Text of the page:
Miller v. Sawant, 2021 U.S. App. LEXIS 33399 (9th Cir. Nov. 10, 2021) 

At the end of 2021 the Court of Appeal considered a case from Seattle which concerned a 2016 officer involved shooting within city limits. It resulted with the suspect losing their life during the attempted arrest. After the story hit the news, a number of public comments by a city councilmember were made concerning the shooting. The officers involved responded by suing the councilmember for defamation. The councilmember argued the comments were only about police reform generally. But the Court of Appeal disagreed and said that the comments could reasonably be taken to be about the individual officers. 

The Facts 

Two Seattle police officers, Scott Miller and Michael Spaulding, had been attempting to arrest an African American man named Che Taylor. Mr. Taylor was shot during the arrest by the officers, and later died in hospital. Only a few days after the shooting, a Seattle councilmember named Kshama Sawant said in front of a crowd at the Seattle Police Department referring to “[t]he brutal murder of Che Taylor, just a blatant murder at the hands of the police,” and suggested race was a factor in the shooting. She called for the Police Department to be held “accountable for their reprehensible actions, individual actions. We need justice on the individual actions and we need to turn the tide on the systematic police brutality and racial profiling.” After another fatal police shooting, Sawant repeated her allegation that “Che Taylor was murdered by the police.” 

The Takeaway 

The two officers sued the Councilmember for defamation in 2018 claiming that she had falsely accused them of racial profiling and murder. Initially, the District Court rejected their claim and said the comments weren’t clear enough to be viewed as being “of and concerning” the officers. The comments were instead about the broader issues of police accountability, not singling out the individual officers.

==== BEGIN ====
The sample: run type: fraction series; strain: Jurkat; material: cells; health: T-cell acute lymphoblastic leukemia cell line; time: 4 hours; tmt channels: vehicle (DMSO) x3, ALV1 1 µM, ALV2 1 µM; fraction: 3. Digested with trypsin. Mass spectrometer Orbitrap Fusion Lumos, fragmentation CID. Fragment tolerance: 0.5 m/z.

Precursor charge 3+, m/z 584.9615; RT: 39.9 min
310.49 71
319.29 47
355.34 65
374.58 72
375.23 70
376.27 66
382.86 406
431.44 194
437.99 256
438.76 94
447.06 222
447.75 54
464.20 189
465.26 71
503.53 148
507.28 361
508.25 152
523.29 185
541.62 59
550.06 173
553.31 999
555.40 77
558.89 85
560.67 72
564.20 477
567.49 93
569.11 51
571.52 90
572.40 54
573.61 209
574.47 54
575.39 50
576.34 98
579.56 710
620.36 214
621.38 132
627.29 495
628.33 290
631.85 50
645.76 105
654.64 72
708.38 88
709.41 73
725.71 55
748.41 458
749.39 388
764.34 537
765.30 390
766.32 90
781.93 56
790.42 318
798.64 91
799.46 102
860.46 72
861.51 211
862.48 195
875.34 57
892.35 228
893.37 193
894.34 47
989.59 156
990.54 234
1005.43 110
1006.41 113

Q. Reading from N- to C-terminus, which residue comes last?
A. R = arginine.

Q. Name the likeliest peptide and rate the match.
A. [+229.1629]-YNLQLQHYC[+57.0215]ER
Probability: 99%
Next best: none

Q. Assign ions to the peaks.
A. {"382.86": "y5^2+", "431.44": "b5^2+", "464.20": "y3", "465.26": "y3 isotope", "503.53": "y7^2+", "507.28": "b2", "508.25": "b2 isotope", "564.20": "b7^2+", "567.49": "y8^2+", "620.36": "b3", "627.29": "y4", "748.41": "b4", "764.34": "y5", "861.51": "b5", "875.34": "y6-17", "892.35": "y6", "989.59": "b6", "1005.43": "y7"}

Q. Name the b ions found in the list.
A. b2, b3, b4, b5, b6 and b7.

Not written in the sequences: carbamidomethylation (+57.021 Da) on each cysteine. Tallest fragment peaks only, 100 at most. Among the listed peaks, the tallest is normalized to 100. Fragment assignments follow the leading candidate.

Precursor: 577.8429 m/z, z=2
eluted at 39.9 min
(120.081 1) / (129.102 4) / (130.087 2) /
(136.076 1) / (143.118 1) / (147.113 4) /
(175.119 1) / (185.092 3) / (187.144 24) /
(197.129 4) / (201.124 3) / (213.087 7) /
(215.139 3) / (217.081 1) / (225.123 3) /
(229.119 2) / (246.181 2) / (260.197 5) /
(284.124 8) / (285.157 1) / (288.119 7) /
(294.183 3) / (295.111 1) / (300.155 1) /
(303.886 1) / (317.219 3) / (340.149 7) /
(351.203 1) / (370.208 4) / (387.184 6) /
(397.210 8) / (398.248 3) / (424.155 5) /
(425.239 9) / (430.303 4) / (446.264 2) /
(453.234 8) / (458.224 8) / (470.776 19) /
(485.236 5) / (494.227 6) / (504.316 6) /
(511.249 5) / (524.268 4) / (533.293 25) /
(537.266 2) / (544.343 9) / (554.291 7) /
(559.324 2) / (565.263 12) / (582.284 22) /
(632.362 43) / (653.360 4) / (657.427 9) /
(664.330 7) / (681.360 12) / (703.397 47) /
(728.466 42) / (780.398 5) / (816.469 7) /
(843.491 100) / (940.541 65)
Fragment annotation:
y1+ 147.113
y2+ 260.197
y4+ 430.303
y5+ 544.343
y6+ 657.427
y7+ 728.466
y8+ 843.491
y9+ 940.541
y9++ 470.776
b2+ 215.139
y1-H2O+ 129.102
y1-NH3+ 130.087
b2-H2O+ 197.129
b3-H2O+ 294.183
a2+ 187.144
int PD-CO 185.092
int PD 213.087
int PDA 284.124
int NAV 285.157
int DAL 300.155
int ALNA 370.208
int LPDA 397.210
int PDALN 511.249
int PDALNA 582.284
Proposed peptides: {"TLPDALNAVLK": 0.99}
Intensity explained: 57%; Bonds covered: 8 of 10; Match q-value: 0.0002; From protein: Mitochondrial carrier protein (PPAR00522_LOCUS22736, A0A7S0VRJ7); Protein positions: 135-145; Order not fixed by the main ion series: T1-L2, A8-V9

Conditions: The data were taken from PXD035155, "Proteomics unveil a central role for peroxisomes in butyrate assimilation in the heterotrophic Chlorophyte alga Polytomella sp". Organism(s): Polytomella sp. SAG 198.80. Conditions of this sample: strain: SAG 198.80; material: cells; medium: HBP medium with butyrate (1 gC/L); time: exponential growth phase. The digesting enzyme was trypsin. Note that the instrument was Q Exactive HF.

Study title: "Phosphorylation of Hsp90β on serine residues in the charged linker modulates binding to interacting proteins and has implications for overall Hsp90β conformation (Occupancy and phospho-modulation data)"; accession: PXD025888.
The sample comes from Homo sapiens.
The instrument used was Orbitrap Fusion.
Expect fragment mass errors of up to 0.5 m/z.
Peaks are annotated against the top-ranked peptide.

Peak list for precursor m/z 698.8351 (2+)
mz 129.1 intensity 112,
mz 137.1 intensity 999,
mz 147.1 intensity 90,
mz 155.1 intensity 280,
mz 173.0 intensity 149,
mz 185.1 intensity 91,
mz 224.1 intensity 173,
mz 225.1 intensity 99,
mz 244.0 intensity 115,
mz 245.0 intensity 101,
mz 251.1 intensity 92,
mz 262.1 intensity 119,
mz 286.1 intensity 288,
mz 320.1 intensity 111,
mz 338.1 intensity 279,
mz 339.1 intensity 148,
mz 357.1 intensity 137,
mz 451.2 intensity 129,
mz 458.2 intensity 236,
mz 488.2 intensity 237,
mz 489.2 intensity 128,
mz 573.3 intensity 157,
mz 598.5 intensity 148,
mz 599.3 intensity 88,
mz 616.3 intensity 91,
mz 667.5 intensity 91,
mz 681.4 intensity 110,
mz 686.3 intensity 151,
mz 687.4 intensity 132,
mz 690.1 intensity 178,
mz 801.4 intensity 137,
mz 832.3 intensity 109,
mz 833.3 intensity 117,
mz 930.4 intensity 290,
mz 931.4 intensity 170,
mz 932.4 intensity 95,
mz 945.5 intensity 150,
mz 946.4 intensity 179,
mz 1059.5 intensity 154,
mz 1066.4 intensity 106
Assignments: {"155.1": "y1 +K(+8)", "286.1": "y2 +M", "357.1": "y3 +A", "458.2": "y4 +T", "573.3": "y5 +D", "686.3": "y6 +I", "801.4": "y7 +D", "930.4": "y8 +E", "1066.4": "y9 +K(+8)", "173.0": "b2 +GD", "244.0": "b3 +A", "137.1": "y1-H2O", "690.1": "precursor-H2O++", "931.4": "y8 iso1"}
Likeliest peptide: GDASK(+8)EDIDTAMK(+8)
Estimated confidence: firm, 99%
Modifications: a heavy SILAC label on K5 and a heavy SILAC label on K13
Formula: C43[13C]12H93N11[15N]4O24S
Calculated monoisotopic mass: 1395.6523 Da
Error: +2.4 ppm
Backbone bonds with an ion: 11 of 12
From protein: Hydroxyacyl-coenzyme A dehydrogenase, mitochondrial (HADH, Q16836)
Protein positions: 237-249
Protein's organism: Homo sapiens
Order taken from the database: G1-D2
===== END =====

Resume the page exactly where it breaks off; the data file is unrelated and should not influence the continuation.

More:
The officers appealed this decision and the Court of Appeal sided with the officers. The court decided that the comments made were not only about the police generally, but also could be understood as about the individual officers themselves. The lower court was wrong to dismiss the claim. The court said when there’s two possible meanings of a statement, the jury should decide, not judge. The role of the court was to determine not if the words were innocent, but whether they could be reasonably taken to be defamatory against the officers. 

The councilwoman’s remarks could clearly be viewed as being against the officers themselves, not just general comments about police reform. She told the crowd that the shooting constituted, “a blatant murder at the hands of the police,” and she called for the Seattle Police Department to be held accountable “for their…individual actions.” 

The court also said that those who heard councilmember speak, including the officer’s family, friends, colleagues and even members of the public, knew they were the officers involved in the shooting. And so, they knew the remarks by the councilmember was directed at them individually. 

Going forward, this case provides a helpful basis about comments which are so often made following an officer involved shooting don’t become a free for all. The officers in this case have shown that comments like this can be interpreted as being against individual officers, and may allow for recourse from the court.